Russia denies it is switching support to Syrian rebels
Foreign Ministry insists that top diplomat’s claim of policy change 'was misinterpreted'
Patrick Cockburn is an Irish journalist who has been a Middle East correspondent since 1979 for the Financial Times and, presently, The Independent. He was awarded Foreign Commentator of the Year at the 2013 Editorial Intelligence Comment Awards.
Friday 14 December 2012
Russia denies that it has changed its position on Syria, despite remarks by a senior diplomat suggesting that a rebel victory is possible.
The remarks, made by the deputy Foreign Minister and Middle East Envoy Mikhail Bogdanov, were greeted by the US and its allies as a sign that Russia was edging away from its support for Syrian President Bashar al-Assad, but Russia now says that he was misinterpreted.
Mr Bogdanov touched off speculation about a possible change in the Russian stance by saying an insurgent military victory was conceivable, but had added that this would not happen for a long time and would ruin Syria.
The Russian Foreign Ministry said yesterday that Mr Bogdanov’s words had been misunderstood and taken out of context. It reiterated Moscow’s view that any resolution of the conflict in Syria must be political and not military, and that Mr Assad’s departure from power should not be a precondition. “We have never changed our position and we will not change it,” Foreign Ministry spokesman Alexander Lukashevich told a news conference in Moscow.
The Russians say their policy is based on a communiqué issued in Geneva on 30 June after a meeting of world and regional powers on Syria which called for a transitional government in Damascus, but did not say what role Mr Assad would play in it.
It is unclear if the US and its European allies now believe the rebels can overthrow the Syrian government militarily, a prospect that still seems far off when viewed from Damascus. The rebels control large parts of north and east Syria and sections of cities such as Aleppo, but most of the cities and towns are still with the government.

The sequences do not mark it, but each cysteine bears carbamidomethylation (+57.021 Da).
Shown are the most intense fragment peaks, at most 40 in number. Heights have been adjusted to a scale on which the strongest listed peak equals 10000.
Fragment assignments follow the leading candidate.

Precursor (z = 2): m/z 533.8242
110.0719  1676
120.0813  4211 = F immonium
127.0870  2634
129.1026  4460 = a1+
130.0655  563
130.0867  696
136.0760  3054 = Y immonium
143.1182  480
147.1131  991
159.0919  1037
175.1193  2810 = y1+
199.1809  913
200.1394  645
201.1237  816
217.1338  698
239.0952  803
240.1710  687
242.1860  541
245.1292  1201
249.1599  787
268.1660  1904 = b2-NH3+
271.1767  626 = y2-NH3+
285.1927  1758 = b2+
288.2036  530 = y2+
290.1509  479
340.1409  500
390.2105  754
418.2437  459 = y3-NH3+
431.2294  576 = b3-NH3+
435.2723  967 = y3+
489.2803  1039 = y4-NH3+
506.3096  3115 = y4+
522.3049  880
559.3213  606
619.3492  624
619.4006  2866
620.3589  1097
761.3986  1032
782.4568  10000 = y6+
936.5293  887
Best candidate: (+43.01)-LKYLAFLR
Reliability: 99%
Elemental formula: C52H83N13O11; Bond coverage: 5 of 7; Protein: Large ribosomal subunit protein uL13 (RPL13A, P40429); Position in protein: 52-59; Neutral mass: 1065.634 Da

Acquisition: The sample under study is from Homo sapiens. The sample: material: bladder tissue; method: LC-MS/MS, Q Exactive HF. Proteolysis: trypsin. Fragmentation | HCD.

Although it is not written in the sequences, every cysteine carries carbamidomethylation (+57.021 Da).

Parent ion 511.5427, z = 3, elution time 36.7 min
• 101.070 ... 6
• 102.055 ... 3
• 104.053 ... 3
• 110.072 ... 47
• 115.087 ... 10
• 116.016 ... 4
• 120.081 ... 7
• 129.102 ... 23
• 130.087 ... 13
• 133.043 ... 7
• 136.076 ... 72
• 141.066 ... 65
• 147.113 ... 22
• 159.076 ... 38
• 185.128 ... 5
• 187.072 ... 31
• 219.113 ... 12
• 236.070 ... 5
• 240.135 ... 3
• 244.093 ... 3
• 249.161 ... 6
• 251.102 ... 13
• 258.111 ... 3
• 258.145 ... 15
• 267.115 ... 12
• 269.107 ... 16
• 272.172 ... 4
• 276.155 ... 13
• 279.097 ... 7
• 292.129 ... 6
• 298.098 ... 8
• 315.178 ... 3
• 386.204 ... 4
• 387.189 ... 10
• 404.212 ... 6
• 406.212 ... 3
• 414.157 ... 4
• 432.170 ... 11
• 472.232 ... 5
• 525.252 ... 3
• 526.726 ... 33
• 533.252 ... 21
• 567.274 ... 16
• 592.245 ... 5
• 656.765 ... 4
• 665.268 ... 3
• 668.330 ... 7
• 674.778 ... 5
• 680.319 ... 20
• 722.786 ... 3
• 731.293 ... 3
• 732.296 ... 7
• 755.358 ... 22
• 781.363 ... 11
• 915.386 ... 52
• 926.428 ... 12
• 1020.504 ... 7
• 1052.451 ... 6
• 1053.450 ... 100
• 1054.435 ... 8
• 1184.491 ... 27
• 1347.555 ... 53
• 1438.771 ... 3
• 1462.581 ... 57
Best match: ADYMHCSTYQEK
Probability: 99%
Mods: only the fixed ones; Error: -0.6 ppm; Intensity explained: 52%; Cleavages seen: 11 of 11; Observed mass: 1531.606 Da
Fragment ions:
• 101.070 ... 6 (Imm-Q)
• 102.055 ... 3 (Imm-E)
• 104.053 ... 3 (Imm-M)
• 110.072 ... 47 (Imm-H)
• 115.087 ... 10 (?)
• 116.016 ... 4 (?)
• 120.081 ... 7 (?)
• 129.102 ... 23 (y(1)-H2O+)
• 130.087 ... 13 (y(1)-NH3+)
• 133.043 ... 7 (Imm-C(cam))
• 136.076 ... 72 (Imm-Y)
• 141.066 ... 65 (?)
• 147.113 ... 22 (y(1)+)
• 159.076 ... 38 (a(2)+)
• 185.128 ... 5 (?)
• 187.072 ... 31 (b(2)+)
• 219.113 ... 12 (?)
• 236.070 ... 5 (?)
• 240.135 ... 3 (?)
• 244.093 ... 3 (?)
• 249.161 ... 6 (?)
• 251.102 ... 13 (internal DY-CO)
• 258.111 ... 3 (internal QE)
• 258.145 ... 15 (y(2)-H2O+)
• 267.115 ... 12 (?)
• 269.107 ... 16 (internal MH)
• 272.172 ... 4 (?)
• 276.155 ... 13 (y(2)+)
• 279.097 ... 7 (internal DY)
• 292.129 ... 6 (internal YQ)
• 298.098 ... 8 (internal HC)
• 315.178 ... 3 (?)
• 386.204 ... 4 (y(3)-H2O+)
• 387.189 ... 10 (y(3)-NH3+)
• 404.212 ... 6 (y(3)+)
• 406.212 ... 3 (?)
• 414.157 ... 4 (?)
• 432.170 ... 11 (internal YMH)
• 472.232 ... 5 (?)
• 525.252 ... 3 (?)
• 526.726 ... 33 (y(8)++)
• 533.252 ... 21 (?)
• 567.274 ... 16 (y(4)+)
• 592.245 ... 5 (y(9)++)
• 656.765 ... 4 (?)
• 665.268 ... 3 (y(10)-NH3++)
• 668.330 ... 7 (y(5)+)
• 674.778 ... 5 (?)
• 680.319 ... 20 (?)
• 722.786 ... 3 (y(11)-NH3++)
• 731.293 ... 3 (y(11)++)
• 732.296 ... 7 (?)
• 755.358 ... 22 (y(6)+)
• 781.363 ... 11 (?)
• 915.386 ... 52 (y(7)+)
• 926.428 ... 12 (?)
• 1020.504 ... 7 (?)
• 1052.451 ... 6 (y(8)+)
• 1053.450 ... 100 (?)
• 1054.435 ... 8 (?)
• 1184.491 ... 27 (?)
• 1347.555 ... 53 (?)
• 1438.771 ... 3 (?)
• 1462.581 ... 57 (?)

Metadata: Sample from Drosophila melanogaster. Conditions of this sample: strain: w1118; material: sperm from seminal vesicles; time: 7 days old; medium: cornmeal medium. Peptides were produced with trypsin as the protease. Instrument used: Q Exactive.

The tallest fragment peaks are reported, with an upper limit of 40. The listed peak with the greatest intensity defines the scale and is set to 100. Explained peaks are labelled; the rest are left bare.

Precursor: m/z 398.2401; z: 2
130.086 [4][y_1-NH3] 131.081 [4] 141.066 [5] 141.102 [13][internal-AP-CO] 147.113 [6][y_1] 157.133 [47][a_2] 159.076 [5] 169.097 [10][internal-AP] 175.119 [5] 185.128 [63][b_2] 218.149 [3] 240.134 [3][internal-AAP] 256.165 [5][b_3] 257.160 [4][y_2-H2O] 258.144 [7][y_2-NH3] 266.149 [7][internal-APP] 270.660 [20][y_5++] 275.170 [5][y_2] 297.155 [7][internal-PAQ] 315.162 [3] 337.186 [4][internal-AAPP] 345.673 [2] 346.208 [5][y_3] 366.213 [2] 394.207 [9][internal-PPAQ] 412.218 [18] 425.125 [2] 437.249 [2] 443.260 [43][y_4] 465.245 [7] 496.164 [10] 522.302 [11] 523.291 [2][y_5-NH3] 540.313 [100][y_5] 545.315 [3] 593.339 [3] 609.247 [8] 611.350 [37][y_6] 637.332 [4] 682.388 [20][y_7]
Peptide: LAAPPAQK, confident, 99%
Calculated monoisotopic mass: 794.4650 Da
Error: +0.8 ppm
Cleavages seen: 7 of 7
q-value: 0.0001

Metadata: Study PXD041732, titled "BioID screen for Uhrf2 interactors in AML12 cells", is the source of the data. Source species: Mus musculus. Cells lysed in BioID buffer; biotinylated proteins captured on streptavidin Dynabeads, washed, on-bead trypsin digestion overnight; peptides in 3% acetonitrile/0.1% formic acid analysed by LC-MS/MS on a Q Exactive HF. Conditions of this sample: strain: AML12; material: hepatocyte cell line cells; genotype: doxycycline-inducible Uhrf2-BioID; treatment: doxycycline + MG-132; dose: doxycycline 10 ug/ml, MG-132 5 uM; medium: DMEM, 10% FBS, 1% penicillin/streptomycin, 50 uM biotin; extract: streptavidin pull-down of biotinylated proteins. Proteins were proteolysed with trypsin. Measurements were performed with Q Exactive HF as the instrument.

The sound of heavy artillery fire resounded across Damascus yesterday but the government remained in control. Those neighbourhoods which the rebels seized in past offensives have been heavily damaged and most inhabitants have fled to other parts of the city. There is a shortage of bread and cooking gas, but the capital has not been reduced to siege conditions.
An apparent weakening of Russian resolve over support for the Syrian government was greeted by Washington as Moscow finally waking up to reality. But it is by no means clear that claims by Western leaders, such as that by NATO secretary general Anders Fogh Rasmussen, that the regime in Damascus is approaching collapse are themselves realistic.
Such statements may be propaganda, aimed at demoralising the Syrian government and emboldening its opponents, but do not truly reflect the present balance of forces in Syria.
The country is divided by sect, ethnicity and class. In Damascus there are deep worries, even among critics of the government, that the capital may share the fate of Aleppo, parts of which are in ruins. Neither side appears to have the strength to achieve a knockout blow against its opponents.
The Syrian army remains much the strongest single armed force in the country. The growth of Sunni Jihadi groups as the most effective fighting force on the rebel side is frightening not only for the minorities such as the Alawites, Christians and Druze, but for many urban Sunni. They watch with horror YouTube videos of army officers being decapitated by the rebels in the north or Shia mosques being burned in Idlib.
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